How do you choose where to enter the Cloud?
You recognize that “utility computing” is part of your future: you’re ready to outsource some portion of your computing load to outside providers. You spend money, and they assume daily headaches of maintenance, backups, and so on: that’s a fair deal. While you know there are risks, you recognize the advantages of being able to control your costs and get help with all the time-consuming parts of operations.
How do you go from that general goal to contracting for a specific service from a specific vendor, though? This is what celebrated author David Linthicum labels as the “API” problem in a recent posting. API here, of course, it the initialism for “application programming interface”. It’s really, really hard to compare two different cloud offerings–sometimes even two different ones from the same vendor!–because they have so little in common. Linthicum, as well as Michael Steinhart, in a follow-up comment, focus on APIs for IaaS (infrastructure as a service). For me, the problem is even more general: I see similar difficulties in analysis of SaaS (software as a service), PaaS (platform as a service), and other cloud offerings.
Linthicum and Steinhart fear “lock-in”: choose a particular vendor, construct your applications to depend on that vendor, and you become vulnerable to mishaps within the vendor. In the worst case–a worst case that happens rather often in computing history–the vendor might vanish just a short time after it seemed like a market leader. Part of the reason you’re probably considering the Cloud is to eliminate risk, so lock-in makes all of us feel queasy.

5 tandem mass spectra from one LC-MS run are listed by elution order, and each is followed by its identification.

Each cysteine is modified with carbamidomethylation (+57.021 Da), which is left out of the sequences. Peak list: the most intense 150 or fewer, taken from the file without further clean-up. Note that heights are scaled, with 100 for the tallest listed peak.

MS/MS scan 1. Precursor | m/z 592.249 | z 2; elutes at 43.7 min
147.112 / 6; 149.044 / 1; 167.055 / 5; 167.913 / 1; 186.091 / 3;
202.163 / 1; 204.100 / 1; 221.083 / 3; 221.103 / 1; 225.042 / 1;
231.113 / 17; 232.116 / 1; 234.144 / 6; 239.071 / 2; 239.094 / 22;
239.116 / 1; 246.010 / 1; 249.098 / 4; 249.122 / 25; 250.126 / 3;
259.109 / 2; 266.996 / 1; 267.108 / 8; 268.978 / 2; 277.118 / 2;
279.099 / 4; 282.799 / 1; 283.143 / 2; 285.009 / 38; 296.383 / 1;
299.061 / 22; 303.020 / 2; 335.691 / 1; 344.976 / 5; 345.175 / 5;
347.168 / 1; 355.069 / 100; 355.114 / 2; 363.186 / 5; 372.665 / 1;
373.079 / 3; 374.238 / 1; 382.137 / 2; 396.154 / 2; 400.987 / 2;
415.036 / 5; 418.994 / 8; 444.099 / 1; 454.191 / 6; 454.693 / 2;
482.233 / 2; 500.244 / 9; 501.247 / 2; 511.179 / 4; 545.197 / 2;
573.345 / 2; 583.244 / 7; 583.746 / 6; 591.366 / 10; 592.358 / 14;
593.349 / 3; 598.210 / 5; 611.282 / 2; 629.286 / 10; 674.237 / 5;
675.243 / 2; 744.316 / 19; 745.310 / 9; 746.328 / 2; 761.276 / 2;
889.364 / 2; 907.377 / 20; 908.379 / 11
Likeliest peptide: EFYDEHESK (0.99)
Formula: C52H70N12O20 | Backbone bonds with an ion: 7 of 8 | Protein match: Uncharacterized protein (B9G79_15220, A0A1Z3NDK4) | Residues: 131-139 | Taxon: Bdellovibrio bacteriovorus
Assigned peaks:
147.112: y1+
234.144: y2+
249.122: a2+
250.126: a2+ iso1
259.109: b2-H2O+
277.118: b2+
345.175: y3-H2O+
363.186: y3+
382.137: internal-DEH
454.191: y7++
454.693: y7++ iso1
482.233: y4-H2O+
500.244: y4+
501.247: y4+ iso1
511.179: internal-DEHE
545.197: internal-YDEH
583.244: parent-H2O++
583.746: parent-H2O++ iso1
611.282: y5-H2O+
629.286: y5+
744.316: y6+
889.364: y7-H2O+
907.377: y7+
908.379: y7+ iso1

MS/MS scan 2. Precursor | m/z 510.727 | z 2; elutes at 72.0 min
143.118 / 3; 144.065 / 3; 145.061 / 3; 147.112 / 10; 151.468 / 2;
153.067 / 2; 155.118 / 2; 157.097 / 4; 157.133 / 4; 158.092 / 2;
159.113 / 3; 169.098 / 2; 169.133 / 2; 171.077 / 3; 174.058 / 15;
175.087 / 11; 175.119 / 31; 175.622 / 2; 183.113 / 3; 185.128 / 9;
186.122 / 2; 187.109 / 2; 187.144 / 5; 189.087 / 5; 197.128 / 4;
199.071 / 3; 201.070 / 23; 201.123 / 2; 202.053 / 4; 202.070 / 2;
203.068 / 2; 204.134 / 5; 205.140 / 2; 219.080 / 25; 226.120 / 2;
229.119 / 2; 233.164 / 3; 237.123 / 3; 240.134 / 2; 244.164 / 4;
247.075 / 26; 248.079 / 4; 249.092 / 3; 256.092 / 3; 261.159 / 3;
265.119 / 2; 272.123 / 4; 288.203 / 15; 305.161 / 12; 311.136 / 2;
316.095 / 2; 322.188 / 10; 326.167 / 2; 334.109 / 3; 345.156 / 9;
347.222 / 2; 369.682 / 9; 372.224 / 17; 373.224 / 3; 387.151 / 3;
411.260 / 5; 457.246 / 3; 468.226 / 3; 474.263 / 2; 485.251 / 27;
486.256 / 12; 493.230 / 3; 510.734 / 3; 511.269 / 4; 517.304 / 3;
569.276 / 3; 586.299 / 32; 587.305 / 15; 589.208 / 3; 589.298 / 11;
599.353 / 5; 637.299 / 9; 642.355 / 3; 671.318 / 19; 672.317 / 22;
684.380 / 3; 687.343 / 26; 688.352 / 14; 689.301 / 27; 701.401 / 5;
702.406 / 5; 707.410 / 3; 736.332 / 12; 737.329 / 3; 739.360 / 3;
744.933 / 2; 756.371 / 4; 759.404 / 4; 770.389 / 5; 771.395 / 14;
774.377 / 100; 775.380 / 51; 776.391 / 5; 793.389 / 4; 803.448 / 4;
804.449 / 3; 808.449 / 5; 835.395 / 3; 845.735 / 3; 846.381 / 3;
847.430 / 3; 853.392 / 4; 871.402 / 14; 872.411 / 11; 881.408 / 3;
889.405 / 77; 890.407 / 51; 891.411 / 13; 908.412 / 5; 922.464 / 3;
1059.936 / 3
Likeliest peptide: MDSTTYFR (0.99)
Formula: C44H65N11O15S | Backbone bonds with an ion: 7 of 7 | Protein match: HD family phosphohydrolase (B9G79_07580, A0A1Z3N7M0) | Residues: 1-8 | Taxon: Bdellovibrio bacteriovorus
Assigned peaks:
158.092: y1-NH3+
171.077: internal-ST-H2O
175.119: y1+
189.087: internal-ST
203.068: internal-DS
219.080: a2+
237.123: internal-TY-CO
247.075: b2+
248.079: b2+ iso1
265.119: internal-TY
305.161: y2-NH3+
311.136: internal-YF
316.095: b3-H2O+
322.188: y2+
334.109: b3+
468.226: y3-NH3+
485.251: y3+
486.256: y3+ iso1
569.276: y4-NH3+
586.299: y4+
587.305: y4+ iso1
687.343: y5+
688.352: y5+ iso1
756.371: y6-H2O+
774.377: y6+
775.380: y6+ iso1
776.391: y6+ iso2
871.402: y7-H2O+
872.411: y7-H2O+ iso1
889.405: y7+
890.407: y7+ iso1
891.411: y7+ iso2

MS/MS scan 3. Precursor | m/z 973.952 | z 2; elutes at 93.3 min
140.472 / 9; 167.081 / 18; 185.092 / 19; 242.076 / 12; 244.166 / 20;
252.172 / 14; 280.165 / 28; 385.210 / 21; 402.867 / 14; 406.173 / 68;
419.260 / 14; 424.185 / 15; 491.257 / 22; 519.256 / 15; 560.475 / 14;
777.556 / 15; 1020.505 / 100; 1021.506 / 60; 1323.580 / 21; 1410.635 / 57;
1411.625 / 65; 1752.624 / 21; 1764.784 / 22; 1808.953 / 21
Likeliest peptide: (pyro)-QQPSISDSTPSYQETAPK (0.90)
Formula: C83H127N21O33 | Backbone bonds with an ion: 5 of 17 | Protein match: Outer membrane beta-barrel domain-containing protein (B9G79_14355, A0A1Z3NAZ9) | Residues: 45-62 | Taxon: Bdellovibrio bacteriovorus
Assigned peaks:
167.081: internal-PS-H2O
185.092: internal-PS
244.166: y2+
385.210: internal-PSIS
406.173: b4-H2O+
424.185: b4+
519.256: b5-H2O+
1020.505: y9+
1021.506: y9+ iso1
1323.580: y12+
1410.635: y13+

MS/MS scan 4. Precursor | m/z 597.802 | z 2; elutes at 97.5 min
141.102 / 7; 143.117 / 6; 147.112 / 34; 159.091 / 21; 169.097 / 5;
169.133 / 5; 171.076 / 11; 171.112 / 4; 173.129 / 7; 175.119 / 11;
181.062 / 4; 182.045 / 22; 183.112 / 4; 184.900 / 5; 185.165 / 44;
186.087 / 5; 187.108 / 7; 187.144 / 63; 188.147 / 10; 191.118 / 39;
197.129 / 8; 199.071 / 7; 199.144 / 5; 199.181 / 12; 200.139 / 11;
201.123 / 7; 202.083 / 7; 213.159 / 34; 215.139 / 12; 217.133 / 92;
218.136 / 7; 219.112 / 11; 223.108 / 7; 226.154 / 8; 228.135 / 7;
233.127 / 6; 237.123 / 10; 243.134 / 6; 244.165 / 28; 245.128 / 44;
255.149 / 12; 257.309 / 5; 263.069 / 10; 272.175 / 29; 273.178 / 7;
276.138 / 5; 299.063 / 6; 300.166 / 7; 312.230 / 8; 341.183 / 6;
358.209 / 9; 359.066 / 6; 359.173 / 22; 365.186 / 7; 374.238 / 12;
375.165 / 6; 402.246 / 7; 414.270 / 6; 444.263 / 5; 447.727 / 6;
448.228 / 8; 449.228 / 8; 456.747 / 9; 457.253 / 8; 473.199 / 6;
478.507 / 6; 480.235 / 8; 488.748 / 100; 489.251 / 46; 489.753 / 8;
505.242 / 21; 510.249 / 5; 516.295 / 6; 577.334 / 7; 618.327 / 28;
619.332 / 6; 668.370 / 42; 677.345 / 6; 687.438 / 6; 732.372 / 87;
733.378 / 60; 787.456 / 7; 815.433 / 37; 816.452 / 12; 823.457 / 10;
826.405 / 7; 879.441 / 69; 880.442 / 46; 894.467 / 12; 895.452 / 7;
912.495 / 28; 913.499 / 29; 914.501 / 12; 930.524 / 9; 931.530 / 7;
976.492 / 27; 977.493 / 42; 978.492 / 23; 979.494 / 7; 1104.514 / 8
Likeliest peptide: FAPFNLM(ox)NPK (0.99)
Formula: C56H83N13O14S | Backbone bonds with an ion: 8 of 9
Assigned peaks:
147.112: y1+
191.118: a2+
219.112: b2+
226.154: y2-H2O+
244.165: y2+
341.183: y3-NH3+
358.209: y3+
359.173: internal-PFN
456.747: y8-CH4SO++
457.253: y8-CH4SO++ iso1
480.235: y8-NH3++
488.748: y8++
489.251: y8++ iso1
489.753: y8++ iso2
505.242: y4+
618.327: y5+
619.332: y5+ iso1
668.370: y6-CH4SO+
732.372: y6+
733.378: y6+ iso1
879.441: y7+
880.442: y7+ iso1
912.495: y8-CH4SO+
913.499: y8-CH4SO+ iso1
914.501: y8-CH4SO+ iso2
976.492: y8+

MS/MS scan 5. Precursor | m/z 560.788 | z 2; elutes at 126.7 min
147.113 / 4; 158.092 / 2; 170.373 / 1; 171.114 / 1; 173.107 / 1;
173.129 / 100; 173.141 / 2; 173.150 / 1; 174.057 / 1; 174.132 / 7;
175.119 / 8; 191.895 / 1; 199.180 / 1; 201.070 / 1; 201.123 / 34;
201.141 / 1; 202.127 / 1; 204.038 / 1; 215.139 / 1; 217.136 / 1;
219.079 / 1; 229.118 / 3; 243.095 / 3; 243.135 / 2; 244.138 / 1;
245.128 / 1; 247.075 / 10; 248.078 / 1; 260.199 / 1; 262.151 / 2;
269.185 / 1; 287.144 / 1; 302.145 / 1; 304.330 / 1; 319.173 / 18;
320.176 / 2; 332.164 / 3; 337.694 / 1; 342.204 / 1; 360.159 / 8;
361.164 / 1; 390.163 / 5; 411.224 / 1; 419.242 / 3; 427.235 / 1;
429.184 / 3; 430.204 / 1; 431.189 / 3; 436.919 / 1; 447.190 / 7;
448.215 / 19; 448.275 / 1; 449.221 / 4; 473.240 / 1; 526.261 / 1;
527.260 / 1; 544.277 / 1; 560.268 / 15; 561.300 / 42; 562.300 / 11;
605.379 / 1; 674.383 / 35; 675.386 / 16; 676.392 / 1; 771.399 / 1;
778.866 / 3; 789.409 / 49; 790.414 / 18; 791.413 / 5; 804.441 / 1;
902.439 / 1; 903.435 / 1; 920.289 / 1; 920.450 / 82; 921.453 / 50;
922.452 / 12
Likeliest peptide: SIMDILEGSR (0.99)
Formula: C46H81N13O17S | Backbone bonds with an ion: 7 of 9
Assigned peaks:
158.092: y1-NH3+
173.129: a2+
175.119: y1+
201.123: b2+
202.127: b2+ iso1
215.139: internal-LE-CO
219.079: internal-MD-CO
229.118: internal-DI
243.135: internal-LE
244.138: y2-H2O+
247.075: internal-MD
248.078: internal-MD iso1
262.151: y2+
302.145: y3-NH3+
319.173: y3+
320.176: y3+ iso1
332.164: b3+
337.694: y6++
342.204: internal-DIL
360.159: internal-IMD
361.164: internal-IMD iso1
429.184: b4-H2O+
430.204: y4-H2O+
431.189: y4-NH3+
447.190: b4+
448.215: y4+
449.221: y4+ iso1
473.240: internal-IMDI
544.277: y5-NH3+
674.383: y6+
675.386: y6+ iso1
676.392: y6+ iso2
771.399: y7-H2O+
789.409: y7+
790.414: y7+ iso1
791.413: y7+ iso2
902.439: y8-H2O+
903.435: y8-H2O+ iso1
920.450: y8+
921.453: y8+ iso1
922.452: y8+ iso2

Linthicum and Steinhart don’t offer solutions; the former has only “a few nuggets of advice”. This is largely correct: there is no real solution to the API problem. To some extent, the best that we can do during the next few years is to observe Linthicum’s advice–plan, analyze, experiment–aware that it will be a while before the winners and losers are known.
I have several tips to supplement theirs, though, that will further reduce your cost and risk:
- The Cloud is not just about IaaS. Deployment of production applications into IaaS is particularly susceptible to lock-in. You don’t have to start there, however; you can run pilot projects or proof-of-concept or experiments with SaaS. You can push development, testing, or other non-production activities into the Cloud first. The experience and knowledge you gain will teach you a lot about what you eventually need for Cloud-based deployment of mission-critical applications.
- Make your analysis into an asset. Write up your organization’s situation, requirements, and alternatives with enough care that they will still make sense and be valuable next year. A good analysis has the potential to be a resource for many related projects; parts of it can be re-used as you collect requirements and express designs for other work. Even if lock-in catches you, and you have to change Cloud API and re-work what you’ve developed on top of that API, to have a well-written analysis in hand gives you a head start.
- Emphasize hybrid solutions. Expect that you’ll eventually run combinations of public and private Clouds. Design for hybrids from the start, and insulate yourself from the extremes of lock-in.